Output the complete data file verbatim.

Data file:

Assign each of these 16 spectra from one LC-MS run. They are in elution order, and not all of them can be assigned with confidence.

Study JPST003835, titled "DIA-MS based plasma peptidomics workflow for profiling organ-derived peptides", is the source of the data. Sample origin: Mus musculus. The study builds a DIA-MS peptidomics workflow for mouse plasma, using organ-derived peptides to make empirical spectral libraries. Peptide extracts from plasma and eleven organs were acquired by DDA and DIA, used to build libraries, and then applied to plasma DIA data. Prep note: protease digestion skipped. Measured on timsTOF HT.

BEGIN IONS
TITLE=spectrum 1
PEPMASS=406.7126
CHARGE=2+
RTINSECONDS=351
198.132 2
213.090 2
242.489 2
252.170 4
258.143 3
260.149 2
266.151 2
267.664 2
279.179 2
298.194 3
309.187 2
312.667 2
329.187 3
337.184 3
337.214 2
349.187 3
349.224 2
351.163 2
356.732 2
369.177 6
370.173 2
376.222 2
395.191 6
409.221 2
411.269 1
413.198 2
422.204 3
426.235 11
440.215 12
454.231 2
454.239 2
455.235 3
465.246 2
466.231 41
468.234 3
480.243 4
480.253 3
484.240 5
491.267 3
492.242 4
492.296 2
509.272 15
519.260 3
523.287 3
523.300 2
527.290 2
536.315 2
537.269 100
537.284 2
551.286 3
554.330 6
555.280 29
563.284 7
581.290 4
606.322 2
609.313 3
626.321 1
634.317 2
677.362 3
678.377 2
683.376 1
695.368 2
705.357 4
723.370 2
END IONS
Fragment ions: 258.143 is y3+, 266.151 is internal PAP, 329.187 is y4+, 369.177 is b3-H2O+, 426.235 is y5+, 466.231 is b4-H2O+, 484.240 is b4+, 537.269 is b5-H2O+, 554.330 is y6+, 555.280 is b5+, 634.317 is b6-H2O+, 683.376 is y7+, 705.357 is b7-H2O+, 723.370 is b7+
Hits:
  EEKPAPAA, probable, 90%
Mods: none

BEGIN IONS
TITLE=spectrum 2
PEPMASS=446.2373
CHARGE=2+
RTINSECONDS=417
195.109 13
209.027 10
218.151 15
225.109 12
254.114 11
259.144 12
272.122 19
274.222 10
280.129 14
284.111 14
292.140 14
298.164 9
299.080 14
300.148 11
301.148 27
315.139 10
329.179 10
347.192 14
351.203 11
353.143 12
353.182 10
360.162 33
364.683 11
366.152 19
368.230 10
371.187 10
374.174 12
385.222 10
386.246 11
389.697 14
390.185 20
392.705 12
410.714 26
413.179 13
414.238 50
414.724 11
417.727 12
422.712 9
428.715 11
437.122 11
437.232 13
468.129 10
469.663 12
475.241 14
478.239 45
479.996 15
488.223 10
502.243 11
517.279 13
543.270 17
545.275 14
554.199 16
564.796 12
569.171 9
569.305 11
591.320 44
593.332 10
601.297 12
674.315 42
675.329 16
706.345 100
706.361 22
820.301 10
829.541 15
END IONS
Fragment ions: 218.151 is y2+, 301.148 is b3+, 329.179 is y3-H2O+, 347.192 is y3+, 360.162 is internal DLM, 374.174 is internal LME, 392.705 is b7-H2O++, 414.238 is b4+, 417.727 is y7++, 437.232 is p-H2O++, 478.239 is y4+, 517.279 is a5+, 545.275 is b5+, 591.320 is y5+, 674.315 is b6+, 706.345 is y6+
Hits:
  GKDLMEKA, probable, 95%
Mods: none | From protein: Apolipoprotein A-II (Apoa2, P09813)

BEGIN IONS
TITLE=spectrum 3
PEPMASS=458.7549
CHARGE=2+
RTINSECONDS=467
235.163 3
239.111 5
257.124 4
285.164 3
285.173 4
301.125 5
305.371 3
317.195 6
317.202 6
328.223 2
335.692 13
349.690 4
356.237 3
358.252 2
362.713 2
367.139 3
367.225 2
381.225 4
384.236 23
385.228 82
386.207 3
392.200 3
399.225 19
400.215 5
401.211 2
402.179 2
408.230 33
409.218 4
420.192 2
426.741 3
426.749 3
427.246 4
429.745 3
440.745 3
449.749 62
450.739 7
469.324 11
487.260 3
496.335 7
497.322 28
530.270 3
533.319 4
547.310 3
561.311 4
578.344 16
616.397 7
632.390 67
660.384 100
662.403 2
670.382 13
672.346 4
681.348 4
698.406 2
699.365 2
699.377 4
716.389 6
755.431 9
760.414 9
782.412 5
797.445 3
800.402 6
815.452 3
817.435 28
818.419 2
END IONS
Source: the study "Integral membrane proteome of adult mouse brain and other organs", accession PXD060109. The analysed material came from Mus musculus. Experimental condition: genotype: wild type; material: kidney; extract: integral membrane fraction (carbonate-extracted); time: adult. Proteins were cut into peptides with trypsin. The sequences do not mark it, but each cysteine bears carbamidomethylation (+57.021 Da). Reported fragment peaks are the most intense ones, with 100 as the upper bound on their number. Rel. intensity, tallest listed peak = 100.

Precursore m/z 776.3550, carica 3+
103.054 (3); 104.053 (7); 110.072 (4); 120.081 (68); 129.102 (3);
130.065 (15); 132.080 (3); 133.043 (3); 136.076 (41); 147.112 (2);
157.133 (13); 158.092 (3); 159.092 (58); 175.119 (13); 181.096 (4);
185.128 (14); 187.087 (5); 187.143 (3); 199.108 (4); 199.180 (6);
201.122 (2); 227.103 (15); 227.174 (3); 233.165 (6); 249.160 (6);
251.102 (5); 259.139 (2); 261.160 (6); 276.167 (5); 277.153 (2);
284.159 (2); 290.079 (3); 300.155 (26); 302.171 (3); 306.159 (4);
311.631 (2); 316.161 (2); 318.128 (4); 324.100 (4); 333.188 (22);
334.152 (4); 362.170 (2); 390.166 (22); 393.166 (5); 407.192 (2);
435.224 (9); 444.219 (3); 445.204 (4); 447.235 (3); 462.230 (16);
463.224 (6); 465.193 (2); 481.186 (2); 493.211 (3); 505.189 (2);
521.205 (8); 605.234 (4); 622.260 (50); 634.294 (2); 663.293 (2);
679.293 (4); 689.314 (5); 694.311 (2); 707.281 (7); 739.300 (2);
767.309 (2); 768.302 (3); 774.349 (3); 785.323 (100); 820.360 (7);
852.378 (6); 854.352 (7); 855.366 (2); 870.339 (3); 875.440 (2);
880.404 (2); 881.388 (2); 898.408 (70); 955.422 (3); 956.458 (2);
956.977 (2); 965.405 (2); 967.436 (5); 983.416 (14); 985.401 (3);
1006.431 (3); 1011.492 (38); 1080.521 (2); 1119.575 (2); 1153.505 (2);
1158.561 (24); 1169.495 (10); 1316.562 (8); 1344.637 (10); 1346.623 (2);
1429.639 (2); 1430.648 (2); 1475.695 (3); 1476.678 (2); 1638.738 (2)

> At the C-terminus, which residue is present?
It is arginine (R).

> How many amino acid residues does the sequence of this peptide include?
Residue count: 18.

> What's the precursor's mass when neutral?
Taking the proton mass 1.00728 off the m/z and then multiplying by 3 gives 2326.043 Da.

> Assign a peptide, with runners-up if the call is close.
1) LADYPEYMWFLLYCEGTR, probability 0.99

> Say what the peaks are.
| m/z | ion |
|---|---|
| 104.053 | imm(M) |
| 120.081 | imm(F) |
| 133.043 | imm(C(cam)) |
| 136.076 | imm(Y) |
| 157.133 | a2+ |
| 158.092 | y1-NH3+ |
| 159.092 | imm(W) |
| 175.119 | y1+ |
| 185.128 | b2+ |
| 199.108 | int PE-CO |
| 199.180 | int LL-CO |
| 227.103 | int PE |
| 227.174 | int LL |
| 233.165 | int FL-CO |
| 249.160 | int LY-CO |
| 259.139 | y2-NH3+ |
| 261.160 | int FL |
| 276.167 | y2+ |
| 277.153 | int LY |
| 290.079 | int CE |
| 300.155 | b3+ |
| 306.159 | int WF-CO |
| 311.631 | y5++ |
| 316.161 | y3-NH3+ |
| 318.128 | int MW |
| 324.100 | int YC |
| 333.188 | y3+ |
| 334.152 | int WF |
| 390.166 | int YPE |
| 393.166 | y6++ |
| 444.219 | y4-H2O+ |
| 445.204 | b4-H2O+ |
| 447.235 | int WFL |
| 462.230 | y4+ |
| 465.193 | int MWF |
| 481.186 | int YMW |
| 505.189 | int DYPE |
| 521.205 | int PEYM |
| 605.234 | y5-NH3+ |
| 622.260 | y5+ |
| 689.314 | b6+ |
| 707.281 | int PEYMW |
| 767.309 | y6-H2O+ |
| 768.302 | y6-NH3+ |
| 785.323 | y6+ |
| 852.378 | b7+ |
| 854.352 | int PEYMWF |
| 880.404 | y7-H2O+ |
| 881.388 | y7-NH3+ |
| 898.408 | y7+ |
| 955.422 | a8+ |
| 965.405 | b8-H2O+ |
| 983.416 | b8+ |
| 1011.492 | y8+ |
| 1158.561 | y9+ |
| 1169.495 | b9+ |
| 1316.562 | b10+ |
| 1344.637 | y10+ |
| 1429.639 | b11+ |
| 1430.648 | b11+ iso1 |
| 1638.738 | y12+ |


Assign each of these 16 spectra from one LC-MS run. They are in elution order, and not all of them can be assigned with confidence.

Study JPST003835, titled "DIA-MS based plasma peptidomics workflow for profiling organ-derived peptides", is the source of the data. Sample origin: Mus musculus. The study builds a DIA-MS peptidomics workflow for mouse plasma, using organ-derived peptides to make empirical spectral libraries. Peptide extracts from plasma and eleven organs were acquired by DDA and DIA, used to build libraries, and then applied to plasma DIA data. Prep note: protease digestion skipped. Measured on timsTOF HT.

BEGIN IONS
TITLE=spectrum 1
PEPMASS=406.7126
CHARGE=2+
RTINSECONDS=351
198.132 2
213.090 2
242.489 2
252.170 4
258.143 3
260.149 2
266.151 2
267.664 2
279.179 2
298.194 3
309.187 2
312.667 2
329.187 3
337.184 3
337.214 2
349.187 3
349.224 2
351.163 2
356.732 2
369.177 6
370.173 2
376.222 2
395.191 6
409.221 2
411.269 1
413.198 2
422.204 3
426.235 11
440.215 12
454.231 2
454.239 2
455.235 3
465.246 2
466.231 41
468.234 3
480.243 4
480.253 3
484.240 5
491.267 3
492.242 4
492.296 2
509.272 15
519.260 3
523.287 3
523.300 2
527.290 2
536.315 2
537.269 100
537.284 2
551.286 3
554.330 6
555.280 29
563.284 7
581.290 4
606.322 2
609.313 3
626.321 1
634.317 2
677.362 3
678.377 2
683.376 1
695.368 2
705.357 4
723.370 2
END IONS
Fragment ions: 258.143 is y3+, 266.151 is internal PAP, 329.187 is y4+, 369.177 is b3-H2O+, 426.235 is y5+, 466.231 is b4-H2O+, 484.240 is b4+, 537.269 is b5-H2O+, 554.330 is y6+, 555.280 is b5+, 634.317 is b6-H2O+, 683.376 is y7+, 705.357 is b7-H2O+, 723.370 is b7+
Hits:
  EEKPAPAA, probable, 90%
Mods: none

BEGIN IONS
TITLE=spectrum 2
PEPMASS=446.2373
CHARGE=2+
RTINSECONDS=417
195.109 13
209.027 10
218.151 15
225.109 12
254.114 11
259.144 12
272.122 19
274.222 10
280.129 14
284.111 14
292.140 14
298.164 9
299.080 14
300.148 11
301.148 27
315.139 10
329.179 10
347.192 14
351.203 11
353.143 12
353.182 10
360.162 33
364.683 11
366.152 19
368.230 10
371.187 10
374.174 12
385.222 10
386.246 11
389.697 14
390.185 20
392.705 12
410.714 26
413.179 13
414.238 50
414.724 11
417.727 12
422.712 9
428.715 11
437.122 11
437.232 13
468.129 10
469.663 12
475.241 14
478.239 45
479.996 15
488.223 10
502.243 11
517.279 13
543.270 17
545.275 14
554.199 16
564.796 12
569.171 9
569.305 11
591.320 44
593.332 10
601.297 12
674.315 42
675.329 16
706.345 100
706.361 22
820.301 10
829.541 15
END IONS
Fragment ions: 218.151 is y2+, 301.148 is b3+, 329.179 is y3-H2O+, 347.192 is y3+, 360.162 is internal DLM, 374.174 is internal LME, 392.705 is b7-H2O++, 414.238 is b4+, 417.727 is y7++, 437.232 is p-H2O++, 478.239 is y4+, 517.279 is a5+, 545.275 is b5+, 591.320 is y5+, 674.315 is b6+, 706.345 is y6+
Hits:
  GKDLMEKA, probable, 95%
Mods: none | From protein: Apolipoprotein A-II (Apoa2, P09813)

BEGIN IONS
TITLE=spectrum 3
PEPMASS=458.7549
CHARGE=2+
RTINSECONDS=467
235.163 3
239.111 5
257.124 4
285.164 3
285.173 4
301.125 5
305.371 3
317.195 6
317.202 6
328.223 2
335.692 13
349.690 4
356.237 3
358.252 2
362.713 2
367.139 3
367.225 2
381.225 4
384.236 23
385.228 82
386.207 3
392.200 3
399.225 19
400.215 5
401.211 2
402.179 2
408.230 33
409.218 4
420.192 2
426.741 3
426.749 3
427.246 4
429.745 3
440.745 3
449.749 62
450.739 7
469.324 11
487.260 3
496.335 7
497.322 28
530.270 3
533.319 4
547.310 3
561.311 4
578.344 16
616.397 7
632.390 67
660.384 100
662.403 2
670.382 13
672.346 4
681.348 4
698.406 2
699.365 2
699.377 4
716.389 6
755.431 9
760.414 9
782.412 5
797.445 3
800.402 6
815.452 3
817.435 28
818.419 2
END IONS
Source: the study "Integral membrane proteome of adult mouse brain and other organs", accession PXD060109. The analysed material came from Mus musculus. Experimental condition: genotype: wild type; material: kidney; extract: integral membrane fraction (carbonate-extracted); time: adult. Proteins were cut into peptides with trypsin. The sequences do not mark it, but each cysteine bears carbamidomethylation (+57.021 Da). Reported fragment peaks are the most intense ones, with 100 as the upper bound on their number. Rel. intensity, tallest listed peak = 100.

Precursore m/z 776.3550, carica 3+
103.054 (3); 104.053 (7); 110.072 (4); 120.081 (68); 129.102 (3);
130.065 (15); 132.080 (3); 133.043 (3); 136.076 (41); 147.112 (2);
157.133 (13); 158.092 (3); 159.092 (58); 175.119 (13); 181.096 (4);
185.128 (14); 187.087 (5); 187.143 (3); 199.108 (4); 199.180 (6);
201.122 (2); 227.103 (15); 227.174 (3); 233.165 (6); 249.160 (6);
251.102 (5); 259.139 (2); 261.160 (6); 276.167 (5); 277.153 (2);
284.159 (2); 290.079 (3); 300.155 (26); 302.171 (3); 306.159 (4);
311.631 (2); 316.161 (2); 318.128 (4); 324.100 (4); 333.188 (22);
334.152 (4); 362.170 (2); 390.166 (22); 393.166 (5); 407.192 (2);
435.224 (9); 444.219 (3); 445.204 (4); 447.235 (3); 462.230 (16);
463.224 (6); 465.193 (2); 481.186 (2); 493.211 (3); 505.189 (2);
521.205 (8); 605.234 (4); 622.260 (50); 634.294 (2); 663.293 (2);
679.293 (4); 689.314 (5); 694.311 (2); 707.281 (7); 739.300 (2);
767.309 (2); 768.302 (3); 774.349 (3); 785.323 (100); 820.360 (7);
852.378 (6); 854.352 (7); 855.366 (2); 870.339 (3); 875.440 (2);
880.404 (2); 881.388 (2); 898.408 (70); 955.422 (3); 956.458 (2);
956.977 (2); 965.405 (2); 967.436 (5); 983.416 (14); 985.401 (3);
1006.431 (3); 1011.492 (38); 1080.521 (2); 1119.575 (2); 1153.505 (2);
1158.561 (24); 1169.495 (10); 1316.562 (8); 1344.637 (10); 1346.623 (2);
1429.639 (2); 1430.648 (2); 1475.695 (3); 1476.678 (2); 1638.738 (2)

> At the C-terminus, which residue is present?
It is arginine (R).

> How many amino acid residues does the sequence of this peptide include?
Residue count: 18.

> What's the precursor's mass when neutral?
Taking the proton mass 1.00728 off the m/z and then multiplying by 3 gives 2326.043 Da.

> Assign a peptide, with runners-up if the call is close.
1) LADYPEYMWFLLYCEGTR, probability 0.99

> Say what the peaks are.
| m/z | ion |
|---|---|
| 104.053 | imm(M) |
| 120.081 | imm(F) |
| 133.043 | imm(C(cam)) |
| 136.076 | imm(Y) |
| 157.133 | a2+ |
| 158.092 | y1-NH3+ |
| 159.092 | imm(W) |
| 175.119 | y1+ |
| 185.128 | b2+ |
| 199.108 | int PE-CO |
| 199.180 | int LL-CO |
| 227.103 | int PE |
| 227.174 | int LL |
| 233.165 | int FL-CO |
| 249.160 | int LY-CO |
| 259.139 | y2-NH3+ |
| 261.160 | int FL |
| 276.167 | y2+ |
| 277.153 | int LY |
| 290.079 | int CE |
| 300.155 | b3+ |
| 306.159 | int WF-CO |
| 311.631 | y5++ |
| 316.161 | y3-NH3+ |
| 318.128 | int MW |
| 324.100 | int YC |
| 333.188 | y3+ |
| 334.152 | int WF |
| 390.166 | int YPE |
| 393.166 | y6++ |
| 444.219 | y4-H2O+ |
| 445.204 | b4-H2O+ |
| 447.235 | int WFL |
| 462.230 | y4+ |
| 465.193 | int MWF |
| 481.186 | int YMW |
| 505.189 | int DYPE |
| 521.205 | int PEYM |
| 605.234 | y5-NH3+ |
| 622.260 | y5+ |
| 689.314 | b6+ |
| 707.281 | int PEYMW |
| 767.309 | y6-H2O+ |
| 768.302 | y6-NH3+ |
| 785.323 | y6+ |
| 852.378 | b7+ |
| 854.352 | int PEYMWF |
| 880.404 | y7-H2O+ |
| 881.388 | y7-NH3+ |
| 898.408 | y7+ |
| 955.422 | a8+ |
| 965.405 | b8-H2O+ |
| 983.416 | b8+ |
| 1011.492 | y8+ |
| 1158.561 | y9+ |
| 1169.495 | b9+ |
| 1316.562 | b10+ |
| 1344.637 | y10+ |
| 1429.639 | b11+ |
| 1430.648 | b11+ iso1 |
| 1638.738 | y12+ |